Google refocusing self-driving car efforts with industry partners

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Partnering with Fiat Chrysler also brings a plethora of automotive industry connections both in business and in government.

When Google first announced their self-driving car program there was a mixed bag of reaction. Some could see the very tall hurdles that would need to be overcome and others could see the immense potential. Google went from simply retrofitting existing cars with some of its self-driving technology to actually making a prototype, that was both cute and laughable. Now, it is being reported that Google will abandon its singular effort on a self-driving car to instead focus its efforts alongside industry partners.

Fiat Chrysler is producing a new prototype vehicle for Google based on the Pacifica minivan; if the testing is successful, they’ll reportedly be used in the eventual commercial service. The two companies announced a partnership to develop self-driving minivans in May.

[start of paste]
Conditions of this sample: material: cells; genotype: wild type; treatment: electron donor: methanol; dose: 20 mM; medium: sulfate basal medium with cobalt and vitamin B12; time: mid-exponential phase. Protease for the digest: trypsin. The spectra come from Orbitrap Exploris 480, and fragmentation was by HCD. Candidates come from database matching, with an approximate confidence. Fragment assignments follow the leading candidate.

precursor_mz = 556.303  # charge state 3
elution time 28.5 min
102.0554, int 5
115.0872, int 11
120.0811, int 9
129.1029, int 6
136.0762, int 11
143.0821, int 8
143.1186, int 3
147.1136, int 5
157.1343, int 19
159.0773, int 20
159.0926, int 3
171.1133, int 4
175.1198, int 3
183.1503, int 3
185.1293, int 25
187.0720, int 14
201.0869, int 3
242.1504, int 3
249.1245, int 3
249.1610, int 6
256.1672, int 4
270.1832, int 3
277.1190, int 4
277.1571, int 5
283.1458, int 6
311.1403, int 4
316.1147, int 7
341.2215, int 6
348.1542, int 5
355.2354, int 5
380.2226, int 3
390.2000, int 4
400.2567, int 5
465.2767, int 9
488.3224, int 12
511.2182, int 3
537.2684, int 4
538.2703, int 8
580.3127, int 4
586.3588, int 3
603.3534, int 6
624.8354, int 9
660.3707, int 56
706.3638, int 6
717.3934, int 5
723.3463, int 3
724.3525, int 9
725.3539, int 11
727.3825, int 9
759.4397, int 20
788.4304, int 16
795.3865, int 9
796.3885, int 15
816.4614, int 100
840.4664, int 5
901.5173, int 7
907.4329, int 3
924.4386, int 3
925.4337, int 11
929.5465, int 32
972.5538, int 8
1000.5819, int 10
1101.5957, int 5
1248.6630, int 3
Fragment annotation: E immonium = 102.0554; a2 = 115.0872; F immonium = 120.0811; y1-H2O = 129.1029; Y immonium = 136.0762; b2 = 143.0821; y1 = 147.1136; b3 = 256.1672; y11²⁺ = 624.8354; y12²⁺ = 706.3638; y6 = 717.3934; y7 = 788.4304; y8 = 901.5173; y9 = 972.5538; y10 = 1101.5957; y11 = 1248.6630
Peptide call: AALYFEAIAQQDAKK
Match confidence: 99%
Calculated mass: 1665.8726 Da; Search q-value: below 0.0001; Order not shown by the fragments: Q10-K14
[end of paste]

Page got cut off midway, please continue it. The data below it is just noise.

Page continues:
CEO Larry Page and CFO Ruth Porat are the ones who made the choice to refocus the self-driving car efforts citing impracticality of the existing program. The choice is said to be controversial within Google X as many were favoring the idea of an entirely Google made vehicle. The move makes sense as there are rumors that Apple is also trying to develop a vehicle in partnership with automakers. While Google has deep pockets, it doesn’t have the automotive knowledge that Fiat Chrysler will bring them in this partnership.

Partnering with Fiat Chrysler also brings a plethora of automotive industry connections both in business and in government. All of these puzzle pieces are critical to a successful program and perhaps this refocusing will indeed pay off for Google and Alphabet. Self-driving cars are still in their infancy as the infrastructure to support such an idea would still have to be put into play. Not only that, but you have to consider the human factor and just how many people truly want to give up driving their own cars.

What do you think of Google’s move? Let us know in the comments below or on Twitter, Facebook and Google+.

  Source: The Verge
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